made serious inroads into the declining condition of the platform
shelter prior to its repainting. The BSK project crept forward with Rob
Green showing particular initiative in the identification of a suitable
steward's seat frame. The Booking Hall dealt with an increasing number
of visitors bearing strange, unusual and sometimes quite barking
enquiries, but its what we do. Training also took place in guard's
knowledge and this is only one part of a little seen and rather
intensive training programme taking place in several departments, behind
the scenes at the moment.
If anyone is interested in taking a greater role in the induction of new
volunteers I would be interested to hear from you (respond to my email
not the group). There is a view, which has considerable merit, that new
volunteers should be inducted in batches once or twice a month. At
present we are inducting people more or less as they walk in the door
and at current levels of effort prior to the Opening one might
reasonably take the view that we should be inducting people at our
convenience rather than interrupt major work when someone walks in and
expects our open arms on the spot: I say this candidly and this in no
way reflects any wish on our part to discourage new volunteers in any way.
All the best,
Saturday, 19 February 2011
Friday, 18 February 2011
Thursday, 17 February 2011
Wednesday, 16 February 2011
Tuesday, 15 February 2011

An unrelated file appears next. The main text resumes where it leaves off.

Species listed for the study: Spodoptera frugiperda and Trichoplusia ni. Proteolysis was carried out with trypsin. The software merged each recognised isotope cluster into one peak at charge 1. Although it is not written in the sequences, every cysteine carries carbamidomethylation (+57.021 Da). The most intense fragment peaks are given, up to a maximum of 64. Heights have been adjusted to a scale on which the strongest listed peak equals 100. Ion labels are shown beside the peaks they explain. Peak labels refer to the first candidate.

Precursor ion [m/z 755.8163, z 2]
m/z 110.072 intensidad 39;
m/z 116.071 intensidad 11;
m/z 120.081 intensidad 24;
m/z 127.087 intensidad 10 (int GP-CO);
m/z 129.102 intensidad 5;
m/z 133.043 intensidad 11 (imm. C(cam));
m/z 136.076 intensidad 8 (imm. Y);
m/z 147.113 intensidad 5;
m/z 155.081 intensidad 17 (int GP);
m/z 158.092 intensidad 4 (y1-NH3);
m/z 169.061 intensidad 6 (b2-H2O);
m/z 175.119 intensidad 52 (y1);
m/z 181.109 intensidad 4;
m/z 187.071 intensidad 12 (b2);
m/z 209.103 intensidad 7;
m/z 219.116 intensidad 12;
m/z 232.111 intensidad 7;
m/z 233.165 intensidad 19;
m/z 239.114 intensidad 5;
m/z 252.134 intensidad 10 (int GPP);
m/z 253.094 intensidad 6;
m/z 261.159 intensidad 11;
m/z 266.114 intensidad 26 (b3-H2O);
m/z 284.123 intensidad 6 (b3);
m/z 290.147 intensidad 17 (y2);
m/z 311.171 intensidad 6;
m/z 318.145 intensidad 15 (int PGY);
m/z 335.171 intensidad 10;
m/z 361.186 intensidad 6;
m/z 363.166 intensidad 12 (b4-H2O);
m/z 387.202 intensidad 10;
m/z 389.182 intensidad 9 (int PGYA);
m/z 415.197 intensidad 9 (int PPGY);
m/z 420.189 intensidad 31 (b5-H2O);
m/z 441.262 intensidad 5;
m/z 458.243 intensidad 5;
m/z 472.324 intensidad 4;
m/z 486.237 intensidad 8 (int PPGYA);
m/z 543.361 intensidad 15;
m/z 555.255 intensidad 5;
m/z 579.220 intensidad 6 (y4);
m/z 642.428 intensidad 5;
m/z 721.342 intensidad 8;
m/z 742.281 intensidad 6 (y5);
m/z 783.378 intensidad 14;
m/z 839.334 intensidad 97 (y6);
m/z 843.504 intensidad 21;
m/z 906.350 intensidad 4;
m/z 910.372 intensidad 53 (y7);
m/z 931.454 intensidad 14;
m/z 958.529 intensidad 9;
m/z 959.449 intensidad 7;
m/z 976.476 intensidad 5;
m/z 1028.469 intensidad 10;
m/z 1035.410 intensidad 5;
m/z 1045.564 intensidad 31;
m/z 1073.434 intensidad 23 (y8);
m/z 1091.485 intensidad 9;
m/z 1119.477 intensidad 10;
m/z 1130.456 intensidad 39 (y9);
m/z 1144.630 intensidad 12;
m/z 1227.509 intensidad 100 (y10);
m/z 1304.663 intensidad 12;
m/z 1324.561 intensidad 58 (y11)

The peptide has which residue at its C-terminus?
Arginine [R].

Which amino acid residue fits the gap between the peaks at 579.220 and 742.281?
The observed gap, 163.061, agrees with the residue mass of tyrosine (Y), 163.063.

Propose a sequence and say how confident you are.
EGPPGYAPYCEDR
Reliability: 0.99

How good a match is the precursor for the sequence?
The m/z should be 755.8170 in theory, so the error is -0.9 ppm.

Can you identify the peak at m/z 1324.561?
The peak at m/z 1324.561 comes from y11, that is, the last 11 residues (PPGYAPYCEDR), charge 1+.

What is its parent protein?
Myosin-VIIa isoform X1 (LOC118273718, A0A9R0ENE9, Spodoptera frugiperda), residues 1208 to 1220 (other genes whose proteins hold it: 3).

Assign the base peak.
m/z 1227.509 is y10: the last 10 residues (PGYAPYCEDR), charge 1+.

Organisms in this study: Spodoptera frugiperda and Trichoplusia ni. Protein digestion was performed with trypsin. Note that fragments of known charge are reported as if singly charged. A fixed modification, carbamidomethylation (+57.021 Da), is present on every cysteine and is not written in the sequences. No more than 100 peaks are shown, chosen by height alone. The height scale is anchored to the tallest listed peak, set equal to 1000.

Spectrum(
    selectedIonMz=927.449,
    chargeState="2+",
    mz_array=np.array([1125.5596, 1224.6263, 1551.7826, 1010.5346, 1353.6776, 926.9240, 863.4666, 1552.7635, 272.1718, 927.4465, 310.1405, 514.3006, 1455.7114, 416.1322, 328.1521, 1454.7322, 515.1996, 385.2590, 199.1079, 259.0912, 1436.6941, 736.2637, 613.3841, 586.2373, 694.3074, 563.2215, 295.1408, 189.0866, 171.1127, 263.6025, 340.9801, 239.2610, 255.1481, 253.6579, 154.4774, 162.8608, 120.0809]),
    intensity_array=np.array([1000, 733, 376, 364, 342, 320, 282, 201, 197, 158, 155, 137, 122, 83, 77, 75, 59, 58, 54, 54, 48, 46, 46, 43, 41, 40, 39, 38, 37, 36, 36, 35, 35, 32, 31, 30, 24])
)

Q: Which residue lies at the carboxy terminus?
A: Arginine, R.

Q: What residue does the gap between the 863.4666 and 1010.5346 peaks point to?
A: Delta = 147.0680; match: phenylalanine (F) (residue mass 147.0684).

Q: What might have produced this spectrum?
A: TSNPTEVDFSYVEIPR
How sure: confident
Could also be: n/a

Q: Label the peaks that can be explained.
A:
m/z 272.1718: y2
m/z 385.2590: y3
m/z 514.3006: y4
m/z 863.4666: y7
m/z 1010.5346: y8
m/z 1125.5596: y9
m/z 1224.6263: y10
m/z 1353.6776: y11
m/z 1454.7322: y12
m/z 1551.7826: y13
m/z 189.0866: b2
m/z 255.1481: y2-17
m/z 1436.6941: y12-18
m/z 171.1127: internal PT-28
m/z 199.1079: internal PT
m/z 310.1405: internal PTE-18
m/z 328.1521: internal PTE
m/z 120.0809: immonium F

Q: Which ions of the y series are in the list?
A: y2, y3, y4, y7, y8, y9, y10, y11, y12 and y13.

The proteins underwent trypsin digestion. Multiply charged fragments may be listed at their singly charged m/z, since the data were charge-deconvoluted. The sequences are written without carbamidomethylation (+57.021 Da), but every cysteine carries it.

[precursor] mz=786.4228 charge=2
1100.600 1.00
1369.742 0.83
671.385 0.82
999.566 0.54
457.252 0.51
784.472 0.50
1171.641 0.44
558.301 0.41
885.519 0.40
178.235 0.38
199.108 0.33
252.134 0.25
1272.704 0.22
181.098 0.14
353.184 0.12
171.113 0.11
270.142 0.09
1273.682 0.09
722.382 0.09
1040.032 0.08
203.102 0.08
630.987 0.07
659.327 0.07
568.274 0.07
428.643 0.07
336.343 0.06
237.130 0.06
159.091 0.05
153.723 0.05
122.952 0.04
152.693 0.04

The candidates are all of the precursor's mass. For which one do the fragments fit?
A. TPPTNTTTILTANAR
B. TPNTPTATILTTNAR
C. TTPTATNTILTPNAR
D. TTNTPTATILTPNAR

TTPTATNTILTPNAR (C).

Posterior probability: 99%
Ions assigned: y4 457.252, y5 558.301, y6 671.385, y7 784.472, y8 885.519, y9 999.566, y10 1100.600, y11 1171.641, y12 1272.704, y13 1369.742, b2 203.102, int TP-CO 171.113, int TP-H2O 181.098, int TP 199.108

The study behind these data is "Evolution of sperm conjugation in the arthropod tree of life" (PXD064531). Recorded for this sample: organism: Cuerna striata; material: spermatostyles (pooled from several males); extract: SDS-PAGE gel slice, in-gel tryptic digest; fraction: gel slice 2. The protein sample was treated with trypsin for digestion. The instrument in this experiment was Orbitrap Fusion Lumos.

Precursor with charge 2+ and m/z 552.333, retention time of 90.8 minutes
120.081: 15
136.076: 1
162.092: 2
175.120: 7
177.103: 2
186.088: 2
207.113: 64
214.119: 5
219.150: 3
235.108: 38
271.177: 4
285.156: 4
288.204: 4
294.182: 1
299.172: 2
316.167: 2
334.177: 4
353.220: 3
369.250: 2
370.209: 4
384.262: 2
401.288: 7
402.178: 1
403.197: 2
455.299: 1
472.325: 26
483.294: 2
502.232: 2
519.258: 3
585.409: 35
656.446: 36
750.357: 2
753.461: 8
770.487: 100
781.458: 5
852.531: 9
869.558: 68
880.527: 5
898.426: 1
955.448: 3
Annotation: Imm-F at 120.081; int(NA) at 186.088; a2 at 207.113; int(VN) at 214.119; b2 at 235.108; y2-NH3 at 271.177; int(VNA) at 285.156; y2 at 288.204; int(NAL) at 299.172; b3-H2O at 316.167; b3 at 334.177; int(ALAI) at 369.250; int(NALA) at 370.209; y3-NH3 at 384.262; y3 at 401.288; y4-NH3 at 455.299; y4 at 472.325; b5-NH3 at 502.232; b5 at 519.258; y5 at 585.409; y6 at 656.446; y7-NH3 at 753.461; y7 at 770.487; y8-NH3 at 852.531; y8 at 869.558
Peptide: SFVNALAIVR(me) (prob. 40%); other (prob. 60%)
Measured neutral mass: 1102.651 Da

Sunday, 13 February 2011
Although the day was damp a great variety of tasks have been undertaken.
Starting at the south end of the line, the philosophy division of the
P-Way gang completed sleeper straightening on four panels of track near
Hazelwood, and a delivery of lamps posts was made for Duffield (to
Wirksworth in the end).
The yard at Wirksworth resounded to the sound of the angle grinder as
work proceeded on the LMS brake van and the brake van team recovered
some useful steelwork, which had formerly been engaged as the doors of
the late dust dock (waste not, want not). This appeared to involve the
use of the longest lever in the universe and thus the application of
science as well as philosophy by our volunteers today. Meanwhile, work
began on the J94 with a small team attending to its smokebox door. Also
on the steam front, a detachment of the Steam Team assisted by Higham
Enterprises replaced the motion (a working part) on number 2217, better
known in these annals as Henry Ellison.
Meanwhile, another magistrate of conscripts had arrived and were issued
with the new wheelbarrow, which bears the proud insignia of the
Passenger Department and when not in operation for conscript duties will
be used to transport inebriated members of the public to their homes,
and will receive the shed code YA for Yokecliffe Avenue. As a
consequence of today's conscript activities, the Wash Green crossover
has had the accumulated leaf fall removed from it; the station approach
has had some of its kerbstones reset, and work has continued to make up
the carriage sidings path.
In the BSK, another carriage project quietly progressing at the moment,
Chris Allenby and Captain Jack have had a lot of wood around for most of
the day, and this has resulted in a rather tasteful partition to
separate the trolley area of the BSK from the bike storage area.
The DMU team, not to be outdone in the field of carriage interiors and
assisted by Moore Enterprises, have rendered one of the two heaters for
the Met Cam centre car operational, and are within a small chuff (a
steam term) of having the other one going. At the other end of the
vehicle, the Ashbourne Mango Show, supervised by Gration Enterprises,
has fitted the backs onto five of the seat frames which will shortly
adorn this fine vehicle.
The Booking Hall happily entertained a number of slightly damp visitors
and some constructive wallet shaking took place, through a fog of nail
All the best,